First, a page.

Due to the significantly increased utilization of biogenic raw materials in recent years, a social controversy and discussion of acceptance of biomass cultivation has emerged. This project makes a proposal how bioeconomy can be sustainably designed and thought and on which ethical basis this should be done.
- Matthias Kerr
- Dr. Birgit Kröber
July 01, 2014 – October 31, 2017
Due to the significantly increased utilization of biogenic raw materials for material and energetic utilization in recent years, a social controversy and discussion of acceptance of biomass cultivation for these purposes has emerged. Since biomass is a limited resource, the establishment of a sustainable bioeconomy requires careful consideration of the future utilization of biomass. This project makes a proposal on how BE can be sustainable and on what ethical basis this should be done.
The aim of the project was to identify technical, ecological and socio-economic indicators for biobased product systems and to reflect them ethically. The indicators should support the establishment of a sustainable bioeconomy by carefully and holistically analysing its basis - the product systems. Furthermore, recommendations for the life cycle-based modelling of biobased product systems were developed.
Methodological and conceptual recommendations for action for a sustainable bioeconomy were developed, e.g: (Selection and summarized presentation)
- The sustainable design of the bioeconomy should be based on an inter- and transdisciplinary approach. In addition, product systems should be considered holistically, i.e. "from the cradle to the grave", including coupling and cascade products as well as a cyclical perspective, i.e. "from the cradle to the cradle".
- The bioeconomy should be oriented towards the principles of sustainable development. This can only succeed with an integrative approach.
- The operationalization of an integrative concept of sustainable development for the bioeconomy should be based on fundamental ethical principles. From the obligation to justice towards all present and future human beings, the obligation to resilience and consideration for the earth's basis of existence are systematically deduced as consistent conclusions.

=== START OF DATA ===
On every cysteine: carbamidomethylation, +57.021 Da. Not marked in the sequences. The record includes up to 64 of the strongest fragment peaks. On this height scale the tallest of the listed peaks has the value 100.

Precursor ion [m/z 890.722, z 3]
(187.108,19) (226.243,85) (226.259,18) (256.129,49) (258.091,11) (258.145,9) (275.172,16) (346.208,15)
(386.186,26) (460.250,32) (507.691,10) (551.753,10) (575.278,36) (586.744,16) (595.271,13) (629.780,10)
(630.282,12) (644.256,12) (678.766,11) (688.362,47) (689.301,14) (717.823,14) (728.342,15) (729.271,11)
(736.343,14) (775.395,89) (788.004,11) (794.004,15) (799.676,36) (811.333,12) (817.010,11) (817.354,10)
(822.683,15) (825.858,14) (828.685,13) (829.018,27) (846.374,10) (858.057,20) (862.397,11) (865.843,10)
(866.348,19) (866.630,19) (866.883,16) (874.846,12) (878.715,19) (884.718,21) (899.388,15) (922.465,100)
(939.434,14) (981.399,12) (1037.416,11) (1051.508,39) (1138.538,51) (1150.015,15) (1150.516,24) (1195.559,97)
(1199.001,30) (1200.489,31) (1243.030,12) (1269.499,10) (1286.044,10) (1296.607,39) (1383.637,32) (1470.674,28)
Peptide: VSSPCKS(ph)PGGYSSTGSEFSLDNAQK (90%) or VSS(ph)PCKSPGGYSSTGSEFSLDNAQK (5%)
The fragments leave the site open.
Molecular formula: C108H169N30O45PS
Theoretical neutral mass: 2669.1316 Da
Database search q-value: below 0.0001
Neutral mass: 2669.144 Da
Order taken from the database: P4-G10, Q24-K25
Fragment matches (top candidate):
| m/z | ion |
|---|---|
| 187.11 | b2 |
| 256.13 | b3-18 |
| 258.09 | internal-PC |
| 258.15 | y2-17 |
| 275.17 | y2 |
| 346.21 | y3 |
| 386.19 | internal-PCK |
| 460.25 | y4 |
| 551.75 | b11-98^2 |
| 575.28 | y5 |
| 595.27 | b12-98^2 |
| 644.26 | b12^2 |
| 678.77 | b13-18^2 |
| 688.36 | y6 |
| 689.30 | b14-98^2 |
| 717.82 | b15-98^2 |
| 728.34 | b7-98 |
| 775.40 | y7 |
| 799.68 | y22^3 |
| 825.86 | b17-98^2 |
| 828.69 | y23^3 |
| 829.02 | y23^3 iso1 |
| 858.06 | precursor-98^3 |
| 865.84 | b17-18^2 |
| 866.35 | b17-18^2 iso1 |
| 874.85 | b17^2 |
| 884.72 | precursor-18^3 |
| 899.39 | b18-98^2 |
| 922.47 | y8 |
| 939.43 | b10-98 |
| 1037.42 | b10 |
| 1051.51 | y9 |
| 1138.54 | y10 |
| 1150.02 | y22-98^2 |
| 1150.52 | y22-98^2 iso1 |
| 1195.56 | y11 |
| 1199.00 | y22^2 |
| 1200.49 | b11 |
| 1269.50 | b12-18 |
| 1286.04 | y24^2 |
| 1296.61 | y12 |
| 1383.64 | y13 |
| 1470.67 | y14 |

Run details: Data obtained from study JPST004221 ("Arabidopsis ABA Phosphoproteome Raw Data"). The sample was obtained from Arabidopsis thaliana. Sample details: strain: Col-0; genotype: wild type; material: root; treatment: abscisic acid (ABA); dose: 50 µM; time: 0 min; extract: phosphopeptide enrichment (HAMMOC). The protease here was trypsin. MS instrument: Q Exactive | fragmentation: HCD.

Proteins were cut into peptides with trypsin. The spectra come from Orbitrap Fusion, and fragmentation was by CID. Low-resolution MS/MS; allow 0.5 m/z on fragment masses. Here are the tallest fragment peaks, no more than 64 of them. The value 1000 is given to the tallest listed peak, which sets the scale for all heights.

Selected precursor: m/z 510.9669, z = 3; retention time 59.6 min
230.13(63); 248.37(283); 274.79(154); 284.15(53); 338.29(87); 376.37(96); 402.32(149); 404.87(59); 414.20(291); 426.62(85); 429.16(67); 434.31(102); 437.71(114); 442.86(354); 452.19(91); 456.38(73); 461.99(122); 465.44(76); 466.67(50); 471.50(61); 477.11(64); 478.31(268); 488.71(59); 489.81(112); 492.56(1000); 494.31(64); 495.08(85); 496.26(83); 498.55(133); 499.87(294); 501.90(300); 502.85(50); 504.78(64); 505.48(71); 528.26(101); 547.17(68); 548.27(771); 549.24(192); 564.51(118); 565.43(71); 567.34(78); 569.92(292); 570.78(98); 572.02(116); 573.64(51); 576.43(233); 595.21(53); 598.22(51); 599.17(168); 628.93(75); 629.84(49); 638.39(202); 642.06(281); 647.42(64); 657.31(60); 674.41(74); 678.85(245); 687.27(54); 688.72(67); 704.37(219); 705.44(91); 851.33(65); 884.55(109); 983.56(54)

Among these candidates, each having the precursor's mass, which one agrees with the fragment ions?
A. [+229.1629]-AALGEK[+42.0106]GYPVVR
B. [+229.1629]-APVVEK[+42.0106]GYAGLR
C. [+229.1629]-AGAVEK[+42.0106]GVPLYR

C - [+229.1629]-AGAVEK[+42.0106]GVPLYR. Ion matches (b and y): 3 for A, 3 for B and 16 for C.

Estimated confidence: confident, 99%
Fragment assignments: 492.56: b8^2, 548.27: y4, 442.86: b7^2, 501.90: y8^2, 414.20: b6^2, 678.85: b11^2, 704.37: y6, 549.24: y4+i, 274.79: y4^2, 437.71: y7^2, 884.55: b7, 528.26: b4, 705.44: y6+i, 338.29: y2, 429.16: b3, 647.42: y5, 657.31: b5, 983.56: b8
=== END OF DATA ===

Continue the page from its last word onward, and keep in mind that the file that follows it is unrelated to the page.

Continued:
Various analyses, evaluations and models of biobased product systems have been developed, e.g: (selection and summarized presentation)
- The multifunctionality of biomass should be adequately considered in the modelling of product systems. This can be done by the analysis and evaluation of displacement and substitution effects. A "decision-oriented life cycle based modelling" is proposed as a suitable method.
- The methods "decision-oriented Life Cycle Assessment", "Societal Life Cycle Costing" and material flow analyses offer an adequate framework for the analysis and evaluation of the sustainability strategies of Huber (1995) (normative orientation) of product systems.
- The key indicators for the consistency strategy of biobased product systems are to be determined using the "decision-oriented life cycle assessment" method. The selection should be based on the critical biophysical processes of the Earth system (Rockström et al. 2009; Steffen et al. 2015).
- Social responsibility is to be incorporated into the integrative sustainability analysis and assessment of the product systems. According to the sufficiency strategy, this can be done by including consumption (biomass fluxes from producer to consumer).
Particular importance was attached to ethical reflection as a cross-sectional task. It was integrated into every step of the work to the extent that the ethical criteria inherent in NE, such as inter- and intragenerational justice, responsibility, non-harm, and social minimum standards, were explicitly incorporated into the development of all recommendations for action and evaluation. The main finding is that sustainable development for the bioeconomy is to be understood as a dynamic, living, evolving process.
The project was carried out by the Institute of Energy Economics and Rational Energy Use (IER) of the University of Stuttgart in cooperation with the International Centre for Ethics in the Sciences and Humanities (IZEW) of the University of Tübingen. The IER works and conducts research in the field of systems analysis and technology assessment in the overlapping fields of energy technology, economy, environment and society. The IZEW has carried out numerous interdisciplinary projects on application-related questions of bioethics and environmental ethics, most recently on questions of land use and sustainability in the context of climate change as well as on the ethics of food security.
- Kröber, B.; Potthast, T.: Bioeconomy and the future of food – ethical questions. In: Dumitras, Diana E., Ionel M. Jitea, & Stef Aerts (eds.) Know your food – Food ethics and innovation. Wageningen Academic Publishers, Wageningen 2015, p. 366-371 (peer reviewed).